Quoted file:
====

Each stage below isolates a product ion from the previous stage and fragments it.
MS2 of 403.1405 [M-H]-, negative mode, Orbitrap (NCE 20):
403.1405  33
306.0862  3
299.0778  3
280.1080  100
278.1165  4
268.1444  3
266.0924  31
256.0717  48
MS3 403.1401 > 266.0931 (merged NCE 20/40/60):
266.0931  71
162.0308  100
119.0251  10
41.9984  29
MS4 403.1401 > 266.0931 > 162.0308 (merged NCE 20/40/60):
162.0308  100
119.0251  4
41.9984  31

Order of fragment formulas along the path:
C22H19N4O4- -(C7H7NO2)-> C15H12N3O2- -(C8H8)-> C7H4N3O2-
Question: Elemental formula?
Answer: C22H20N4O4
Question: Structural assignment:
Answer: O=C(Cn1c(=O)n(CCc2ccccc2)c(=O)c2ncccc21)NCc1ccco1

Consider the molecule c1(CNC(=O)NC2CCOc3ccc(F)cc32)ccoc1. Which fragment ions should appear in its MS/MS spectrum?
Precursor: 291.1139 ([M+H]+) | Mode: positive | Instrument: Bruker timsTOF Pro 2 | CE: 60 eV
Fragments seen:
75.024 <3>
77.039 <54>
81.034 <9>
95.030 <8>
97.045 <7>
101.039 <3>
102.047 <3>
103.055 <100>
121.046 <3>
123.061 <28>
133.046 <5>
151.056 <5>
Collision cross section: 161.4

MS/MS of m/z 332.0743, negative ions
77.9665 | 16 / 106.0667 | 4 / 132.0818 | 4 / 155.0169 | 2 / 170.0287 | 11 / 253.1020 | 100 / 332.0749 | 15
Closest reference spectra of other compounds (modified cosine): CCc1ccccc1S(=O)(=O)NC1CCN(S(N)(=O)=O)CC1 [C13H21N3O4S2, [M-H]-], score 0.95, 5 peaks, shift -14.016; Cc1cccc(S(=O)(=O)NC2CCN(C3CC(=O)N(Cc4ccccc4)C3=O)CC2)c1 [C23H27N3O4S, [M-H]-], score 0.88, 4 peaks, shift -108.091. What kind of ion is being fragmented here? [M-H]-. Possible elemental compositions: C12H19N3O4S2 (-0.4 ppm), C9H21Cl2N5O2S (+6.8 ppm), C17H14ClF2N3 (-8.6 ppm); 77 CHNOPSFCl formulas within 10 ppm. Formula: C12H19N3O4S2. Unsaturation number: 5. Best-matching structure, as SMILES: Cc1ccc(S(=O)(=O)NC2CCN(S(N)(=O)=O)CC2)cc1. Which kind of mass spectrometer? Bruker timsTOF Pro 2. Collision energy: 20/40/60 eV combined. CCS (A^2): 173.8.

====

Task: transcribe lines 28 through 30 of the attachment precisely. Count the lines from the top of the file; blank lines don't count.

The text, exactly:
Fragments seen:
75.024 <3>
77.039 <54>